“Can you see them?” Charles asked me. We all looked intently, but with no luck. Then we saw a couple hiking along the trail. Charles shouted up, “Do you speak English?”

“Yes!” they stopped, and the woman answered us.

“Have you seen a pair of black pants?”

I couldn’t stop laughing and wanting to hide out of embarrassment. No way had they seen my pants.

“Yes!” she shouted back. “Just back that way!” She pointed back down the trail a ways. We still couldn’t see them.

“Would you like us to get them for you?” the man asked, and had already started back. I felt mortified, as I watched him hike almost the entire way back before he finally bent over and held up my pants triumphantly. “These?”

“Yes! Those are them!” I was dying. Here I was, sitting in a small fishing boat in the middle of the Adriatic Sea in my underwear with a fisherman, a photographer, and a model — having a German couple I’d never met toss me my soaked pants off the side of a rocky trail where I’d dropped them.

There are some things you can never really predict in life.

And thus we recollected my pants. From the side of the cliff. In a fishing boat. Off the island of Krk in Croatia.

The fisherman proceeded to show us around the length of the island, which was even more beautiful with every turn. The water was deep, but still clear so you could see the beautiful rocks at the bottom. Giant rock formations rose from the water, deep crags and caves sprinkled along the edges. It was a kind of desolate beauty.

Emma was tired and cold, but the fisherman rectified that with some whiskey he kept on board.

After stopping in a cave for one last photo shoot, we were about ready to call it a day. We hadn’t eaten and it was growing late. The fisherman wanted to show us a local treat before saying goodbye.

He gave us shell necklaces to remember him by. We finally made our way back to the docks and scrambled back to stable land.

He led us down the boardwalk to a small shop where we were delighted to find the Croatian version of langoš awaiting us. It had been one of our favorite snacks in Hungary.

The deep fried dough slathered in sour cream and freshly grated cheese was the perfect snack to end such an exhilarating day.

I don’t know, here’s an update

I was tucked into a corner of the hallway wearing naught but an over-sized t-shirt and ill fitting red athletic shorts, when a group of well todo ladies and gentlemen walked past me in all their finery.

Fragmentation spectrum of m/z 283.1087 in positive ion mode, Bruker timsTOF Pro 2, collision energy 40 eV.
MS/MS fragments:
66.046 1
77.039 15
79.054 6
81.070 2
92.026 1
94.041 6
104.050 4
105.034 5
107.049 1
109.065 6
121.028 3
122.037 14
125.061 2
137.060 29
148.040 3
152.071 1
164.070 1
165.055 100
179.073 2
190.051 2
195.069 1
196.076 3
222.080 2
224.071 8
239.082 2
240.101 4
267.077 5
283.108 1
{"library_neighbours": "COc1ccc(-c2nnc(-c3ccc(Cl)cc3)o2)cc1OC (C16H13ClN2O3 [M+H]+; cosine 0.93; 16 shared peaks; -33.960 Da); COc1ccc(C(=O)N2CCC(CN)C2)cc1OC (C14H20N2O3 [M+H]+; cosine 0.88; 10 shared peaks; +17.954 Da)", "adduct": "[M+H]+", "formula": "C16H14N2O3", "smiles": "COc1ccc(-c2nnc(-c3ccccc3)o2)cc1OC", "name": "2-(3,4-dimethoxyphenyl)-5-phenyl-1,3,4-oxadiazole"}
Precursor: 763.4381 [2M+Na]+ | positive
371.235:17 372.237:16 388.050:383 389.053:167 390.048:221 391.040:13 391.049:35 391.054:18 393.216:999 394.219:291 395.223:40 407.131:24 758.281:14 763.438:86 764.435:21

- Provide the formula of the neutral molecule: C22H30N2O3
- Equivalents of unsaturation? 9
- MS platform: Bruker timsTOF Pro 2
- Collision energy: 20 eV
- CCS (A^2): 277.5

One of the women audibly gasped when she caught a glimpse of my disheveled self, so I grinned apologetically from halfway behind the curtain.

I waited awkwardly until they had left the vicinity before turning back to my Mom on Skype.

“Sorry. There were fancy people walking by.”

The Four Seasons is hardly the hotel you hang out like a bum stealing wifi in public areas, but I had our room key in my pocket which would quickly prove my right to be there should anyone press the issue. Ah, the things we do for a little bit of faux privacy.

Such is life, eh?

There’s a redundancy in the system.

I’m still in Budapest.

Only, for the time being I not only have our apartment readily available to us, but also the hotel room we were booked for the weekend. It’s a little over the top, but I’m not one to complain about being treated well.

I mean, goddamn, just look at the view.

Chain Bridge over the Dunabe River, Budapest, Hungary

Yes, you are understanding correctly, I took this from our hotel window. I hardly believe it, myself.

Everything in my life right now is spectacular.

…except for one thing: My anxiety and depression issues are beginning to become a real problem for me again. It seems almost impossible given my circumstances, but I wanted to share a little bit about it. I’m sorry if it bums you out, but I think it will be therapeutic for me – and as always, I share in hopes that it will one day give someone else some kind of insight or peace.

Everything is great! Why am I sad?

I thank the fortunes that be for blessing me with the family and friends I have.

Most of them have either personally struggled with or been closely involved with those who deal with anxiety and depression. They get it. Because of that, I have a deeply understanding emotional support system to tap into when I can bring myself to reach out for help. (An issue often being I feel too overwhelmed or down on myself to reach out, but that’s another topic.)

In particular, I’d like to point out and thank my mom for not only being there for me, but being generally wonderful, insightful, and did I mention always being there for me?

It’s very easy to look around and see all the splendor, to think of what I’ve always wanted out of life, and know this is exactly what I want to be doing. Traveling. Creating art. Connecting with people. Being over-the-top awesome.

If these are the things I love, the things that make me happy, then why the &#$% am I so sad?

This sort of thinking leads to a dark vortex of self-hatred and feelings of existential pointlessness, which in turn makes me feel like I must be ungrateful for these opportunities, which makes me even more frustrated with myself. This darkness leads to my becoming incredibly unpleasant, which affects people in really negative ways, which makes me feel even worse.

But my mom knows what’s going on, and I am so thankful that she does:

Depression vs. Depression

There is circumstantial depression, and there’s chemical depression.


First of all, there’s a lot of things I’m still working through. I’ve written about some of my funks in the past. In general, I’ve dealt with some pretty enormous life changes over the last couple years.